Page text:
Wednesday, June 25, 2003

Shock news from Bristle's best website!

No more work between here and Glastonbury! I’ve booked tomorrow off for last minute sorting out before the weekend fun begins. Top of the list is a good haircut. I’m long overdue for a cut and a weekend camping calls for hair that requires minimum attention, so off it comes!

Tomorrow is also Orynthia’s dad’s 75th birthday, so we are going across to see him in the hospital and hope to take him out for a bit of lunch if the weather is nice. He is in a wheelchair, so we will just push him down to one of the pubs or restaurants around the harbour.

We are aiming to leave at around 7am on Friday morning, to make the short journey south to Glastonbury. Things get underway around noon, but we are allowing lots of time for the inevitable traffic jams and of course we have to get our tent erected as soon as we can. As well as music, the festival features literarily thousands of other things to see and do. In fact one of the first things that we want to see in a documentary film called Jeremy Hardy Versus The Israeli Army It’s the sort of thing that sums Glastonbury up and what makes it different to any other festival. Although the main attraction for us is the music, many people will go and not see a band for the whole weekend, yet they will have a brilliant time, thanks to the huge array of diversions that are available to them. It’s fair to say that we are both getting pretty excited!

Sunday, June 22, 2003

Last night, we managed to have a test run at putting up the tent we have borrowed for next weekends Glastonbury festival. After initially doing it completely the wrong way and wasting about 20 minutes, we started from scratch and up it went, in a pleasingly easy manner. The inflatable mattress fits inside perfectly and the battery operated pump makes that whole inflation thing a walk in the park.

The first time I went to Glastonbury, several friends and I borrowed a tent from a friend of ours. In those days tents weren’t the straightforward things that they are today, so when we reached the plot of land where we set to make camp, we were dismayed to not only be met with falling rain but also with a mass of poles which we had no idea how to fit together. The rain continued to fall, the daylight gave way to darkness and we got no nearer working out a way of assembling the tent. Eventually one of the gang said “Why don’t we just make some sort of structure and then just throw the canvas over it for the evening.” It seemed like a reasonable call, so we joined various bits together, and came up with a frame that was about 20 feet long but only about 2 feet wide! Useless!! Luckily, in those days you could still park your car next to your tent, so we decided to sleep in the cars and listen to the sound of the rain. When we awoke the next morning, it all seemed blindingly obvious and we managed to erect the tent in about 15 minutes. Mind you, the heavy rain and a leaky roof meant that for the rest of the weekend, we had a very damp no mans land along the middle of our fortunately huge tent.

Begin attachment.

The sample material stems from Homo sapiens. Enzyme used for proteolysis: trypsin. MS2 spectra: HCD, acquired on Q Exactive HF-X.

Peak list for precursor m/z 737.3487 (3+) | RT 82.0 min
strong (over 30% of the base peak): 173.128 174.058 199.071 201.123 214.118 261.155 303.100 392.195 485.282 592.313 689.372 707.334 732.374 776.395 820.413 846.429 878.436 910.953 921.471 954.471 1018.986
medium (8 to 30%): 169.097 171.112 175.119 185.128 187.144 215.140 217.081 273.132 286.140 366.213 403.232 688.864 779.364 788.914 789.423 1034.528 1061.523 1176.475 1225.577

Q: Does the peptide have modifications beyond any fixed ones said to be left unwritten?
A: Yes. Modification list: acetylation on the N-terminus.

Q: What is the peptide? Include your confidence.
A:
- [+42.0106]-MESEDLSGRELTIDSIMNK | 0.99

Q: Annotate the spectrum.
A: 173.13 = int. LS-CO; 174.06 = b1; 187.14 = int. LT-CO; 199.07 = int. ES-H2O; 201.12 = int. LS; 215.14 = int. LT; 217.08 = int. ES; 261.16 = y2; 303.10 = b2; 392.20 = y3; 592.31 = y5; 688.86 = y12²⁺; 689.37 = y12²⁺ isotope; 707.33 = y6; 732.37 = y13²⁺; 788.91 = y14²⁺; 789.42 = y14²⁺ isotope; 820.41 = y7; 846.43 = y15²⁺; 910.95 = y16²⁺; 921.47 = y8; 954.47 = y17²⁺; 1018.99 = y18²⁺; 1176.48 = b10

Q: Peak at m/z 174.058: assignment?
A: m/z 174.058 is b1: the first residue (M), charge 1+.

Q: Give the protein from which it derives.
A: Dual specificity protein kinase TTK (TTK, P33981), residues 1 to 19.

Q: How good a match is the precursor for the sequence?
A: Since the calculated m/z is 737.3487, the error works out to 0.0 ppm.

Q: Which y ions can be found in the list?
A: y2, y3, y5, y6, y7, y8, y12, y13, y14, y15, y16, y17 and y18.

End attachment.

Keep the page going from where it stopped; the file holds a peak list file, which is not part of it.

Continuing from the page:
Thursday, June 19, 2003

I was very sad to hear today, of the death of Jimmy Knepper. He was a jazz trombonist and came to my attention due to his outstanding work, with the maverick Charles Mingus in the late 1950’s and early 1960’s. I first started to listen to jazz, indeed all music because of my father. I never made much of a connection with my dad’s Dixieland records, but when I heard the music of Mingus, John Coltrane and Miles Davis I was hooked. To me one of the highpoints of their work together is brilliant track called Haitian Fight Song from the album The Clown. It really drives along, my old vinyl version is still one of my favourite records.